- Author: Graham Greene (1904 – 1991)
- Rank: #56
- Published: 1955
- Publisher: William Heinemann Ltd.
- Pages: 189
- First Line: “After dinner I sat and waited for Pyle in my room over the rue Catinat; he had said ‘I’ll be with you at latest by ten,’ and when midnight struck I couldn’t stay quiet any longer and went down into the street.”
- Last Line: “Everything had gone right with me since he had died, but how I wished there existed someone to whom I could say that I was sorry.”
- ML Edition: #382 (1967); 1992 gold hardcover
- Film: 1958 (**.5); 2002 (****)
- First Read: Fall, 2001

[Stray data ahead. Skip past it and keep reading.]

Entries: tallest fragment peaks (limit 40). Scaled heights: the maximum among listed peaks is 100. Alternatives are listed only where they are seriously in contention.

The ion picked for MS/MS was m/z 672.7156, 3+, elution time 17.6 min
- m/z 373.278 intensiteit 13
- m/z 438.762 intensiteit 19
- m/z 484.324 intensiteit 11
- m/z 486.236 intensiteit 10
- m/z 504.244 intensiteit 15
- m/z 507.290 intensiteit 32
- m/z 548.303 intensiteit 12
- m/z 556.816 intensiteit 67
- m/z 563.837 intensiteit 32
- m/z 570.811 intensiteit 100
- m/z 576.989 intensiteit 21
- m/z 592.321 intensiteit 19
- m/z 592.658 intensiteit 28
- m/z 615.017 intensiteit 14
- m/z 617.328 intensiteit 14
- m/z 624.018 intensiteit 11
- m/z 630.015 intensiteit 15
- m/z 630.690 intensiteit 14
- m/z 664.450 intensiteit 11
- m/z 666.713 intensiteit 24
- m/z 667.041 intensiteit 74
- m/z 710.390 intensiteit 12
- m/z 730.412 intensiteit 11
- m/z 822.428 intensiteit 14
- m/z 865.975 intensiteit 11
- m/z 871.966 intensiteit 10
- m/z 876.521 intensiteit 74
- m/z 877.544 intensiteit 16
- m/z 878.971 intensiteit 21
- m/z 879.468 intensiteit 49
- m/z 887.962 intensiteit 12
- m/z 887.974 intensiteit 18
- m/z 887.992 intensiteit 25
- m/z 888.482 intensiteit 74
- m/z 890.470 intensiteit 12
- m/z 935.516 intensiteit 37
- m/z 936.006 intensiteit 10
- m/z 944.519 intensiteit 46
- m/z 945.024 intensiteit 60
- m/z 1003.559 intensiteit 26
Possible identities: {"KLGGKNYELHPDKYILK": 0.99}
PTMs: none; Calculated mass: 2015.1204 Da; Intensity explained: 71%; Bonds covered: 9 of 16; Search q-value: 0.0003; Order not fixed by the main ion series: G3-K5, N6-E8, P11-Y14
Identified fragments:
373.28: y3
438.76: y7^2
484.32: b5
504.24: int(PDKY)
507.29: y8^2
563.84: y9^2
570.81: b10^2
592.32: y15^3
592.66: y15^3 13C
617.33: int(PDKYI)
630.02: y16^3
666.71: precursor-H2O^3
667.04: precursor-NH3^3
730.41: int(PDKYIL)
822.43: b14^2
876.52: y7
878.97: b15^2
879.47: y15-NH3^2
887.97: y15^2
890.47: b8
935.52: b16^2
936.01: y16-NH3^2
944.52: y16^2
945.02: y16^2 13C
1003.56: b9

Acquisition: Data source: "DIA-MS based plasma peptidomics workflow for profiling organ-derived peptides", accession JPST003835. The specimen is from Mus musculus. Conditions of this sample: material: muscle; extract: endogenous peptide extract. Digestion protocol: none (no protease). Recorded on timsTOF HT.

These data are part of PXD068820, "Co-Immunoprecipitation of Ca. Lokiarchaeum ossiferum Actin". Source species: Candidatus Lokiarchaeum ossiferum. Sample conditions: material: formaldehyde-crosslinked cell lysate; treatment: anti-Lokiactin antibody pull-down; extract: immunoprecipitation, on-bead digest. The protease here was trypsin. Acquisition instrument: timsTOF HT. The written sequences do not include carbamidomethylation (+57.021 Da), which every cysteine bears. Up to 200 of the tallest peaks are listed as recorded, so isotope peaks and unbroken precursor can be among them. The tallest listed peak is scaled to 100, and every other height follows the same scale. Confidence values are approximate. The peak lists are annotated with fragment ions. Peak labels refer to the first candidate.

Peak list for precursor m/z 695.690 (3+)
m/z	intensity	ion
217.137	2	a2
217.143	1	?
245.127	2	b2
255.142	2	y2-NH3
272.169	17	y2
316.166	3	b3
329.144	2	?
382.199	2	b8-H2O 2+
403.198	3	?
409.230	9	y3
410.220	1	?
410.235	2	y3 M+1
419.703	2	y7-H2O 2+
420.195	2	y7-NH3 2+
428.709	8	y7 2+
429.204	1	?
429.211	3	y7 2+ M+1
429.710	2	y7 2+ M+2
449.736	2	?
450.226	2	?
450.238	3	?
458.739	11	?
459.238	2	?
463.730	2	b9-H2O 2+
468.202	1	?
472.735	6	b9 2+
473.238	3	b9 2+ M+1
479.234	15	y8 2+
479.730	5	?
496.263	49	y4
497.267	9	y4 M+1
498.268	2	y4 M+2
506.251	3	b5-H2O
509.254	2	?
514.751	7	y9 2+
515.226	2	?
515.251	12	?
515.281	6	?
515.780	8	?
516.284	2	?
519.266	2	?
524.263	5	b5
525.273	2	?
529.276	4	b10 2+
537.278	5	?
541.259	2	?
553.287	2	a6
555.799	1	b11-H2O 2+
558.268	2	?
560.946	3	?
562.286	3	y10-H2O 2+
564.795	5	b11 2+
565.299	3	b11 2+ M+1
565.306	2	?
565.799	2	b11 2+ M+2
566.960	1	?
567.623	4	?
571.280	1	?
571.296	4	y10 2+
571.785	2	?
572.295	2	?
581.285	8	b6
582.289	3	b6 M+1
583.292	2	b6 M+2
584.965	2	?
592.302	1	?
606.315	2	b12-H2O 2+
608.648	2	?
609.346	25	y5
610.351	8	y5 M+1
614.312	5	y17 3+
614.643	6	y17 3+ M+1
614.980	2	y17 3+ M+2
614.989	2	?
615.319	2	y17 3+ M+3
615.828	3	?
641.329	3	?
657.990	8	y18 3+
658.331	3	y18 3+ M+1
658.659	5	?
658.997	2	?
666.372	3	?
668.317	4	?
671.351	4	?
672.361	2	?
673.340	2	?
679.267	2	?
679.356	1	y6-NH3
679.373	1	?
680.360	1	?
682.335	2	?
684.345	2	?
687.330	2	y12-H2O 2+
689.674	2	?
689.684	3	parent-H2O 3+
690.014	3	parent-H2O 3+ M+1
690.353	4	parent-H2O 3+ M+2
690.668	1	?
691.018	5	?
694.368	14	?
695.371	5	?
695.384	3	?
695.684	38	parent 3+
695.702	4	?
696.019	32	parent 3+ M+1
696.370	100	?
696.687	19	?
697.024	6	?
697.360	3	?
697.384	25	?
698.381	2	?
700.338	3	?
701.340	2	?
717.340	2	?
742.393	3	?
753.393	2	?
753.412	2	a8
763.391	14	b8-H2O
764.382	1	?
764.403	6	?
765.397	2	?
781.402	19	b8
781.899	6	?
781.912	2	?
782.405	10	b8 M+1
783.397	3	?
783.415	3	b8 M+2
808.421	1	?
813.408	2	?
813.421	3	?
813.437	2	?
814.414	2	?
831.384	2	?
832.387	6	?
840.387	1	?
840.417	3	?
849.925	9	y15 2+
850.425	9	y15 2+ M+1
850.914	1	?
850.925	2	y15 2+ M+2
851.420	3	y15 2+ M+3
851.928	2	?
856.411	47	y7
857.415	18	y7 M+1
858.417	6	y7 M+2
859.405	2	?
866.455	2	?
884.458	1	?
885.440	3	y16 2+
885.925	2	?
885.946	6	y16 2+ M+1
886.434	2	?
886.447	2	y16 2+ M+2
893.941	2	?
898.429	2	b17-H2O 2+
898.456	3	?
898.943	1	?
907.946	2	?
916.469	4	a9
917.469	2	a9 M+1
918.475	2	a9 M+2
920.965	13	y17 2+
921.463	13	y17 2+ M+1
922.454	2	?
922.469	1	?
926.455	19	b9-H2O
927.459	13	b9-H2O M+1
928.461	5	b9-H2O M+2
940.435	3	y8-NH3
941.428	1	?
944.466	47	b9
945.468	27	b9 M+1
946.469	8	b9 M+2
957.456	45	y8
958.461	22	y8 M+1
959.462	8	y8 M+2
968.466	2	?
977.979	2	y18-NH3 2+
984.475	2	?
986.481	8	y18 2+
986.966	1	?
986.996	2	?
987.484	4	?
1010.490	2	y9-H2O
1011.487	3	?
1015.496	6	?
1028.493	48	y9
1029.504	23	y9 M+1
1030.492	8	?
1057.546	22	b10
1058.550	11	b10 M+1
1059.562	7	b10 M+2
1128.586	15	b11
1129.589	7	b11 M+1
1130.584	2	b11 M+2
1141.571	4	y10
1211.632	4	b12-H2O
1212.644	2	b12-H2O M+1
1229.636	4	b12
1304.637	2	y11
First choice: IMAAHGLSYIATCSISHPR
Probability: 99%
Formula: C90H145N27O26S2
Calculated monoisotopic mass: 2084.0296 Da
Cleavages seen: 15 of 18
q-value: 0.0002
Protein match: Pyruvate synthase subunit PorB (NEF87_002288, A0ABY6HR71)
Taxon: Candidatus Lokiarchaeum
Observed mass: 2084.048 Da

The Novel: When Graham Greene’s The Quiet American came out in 1955, it did not do particularly well in the United States. It was widely perceived as anti-American, especially for a bombing scene which kills many innocent civilians and the blame for which can be laid right at the feet of the CIA. It is too bad then, that more politicians and military strategists didn’t read the novel. The novel perfectly predicts the ways in which American involvement in Vietnam in the wake of the end of the First Indochina War will end in disaster for all involved, but especially for the Americans. If only the right damn people had read the book than 58,175 names wouldn’t be on a wall in Washington. At the time it was easy to dismiss the writings of a British author in the wake of the collapse of the British Empire after the Second World War – just another Brit who no longer controls the world who wants to tell America what to think. But any deep reading of the novel will push that notion to the side. This is a fantastic novel – well written, thoughtful, with deep philosophical views not only about colonial involvement in Indochina, but also about love and death and the way they can interact.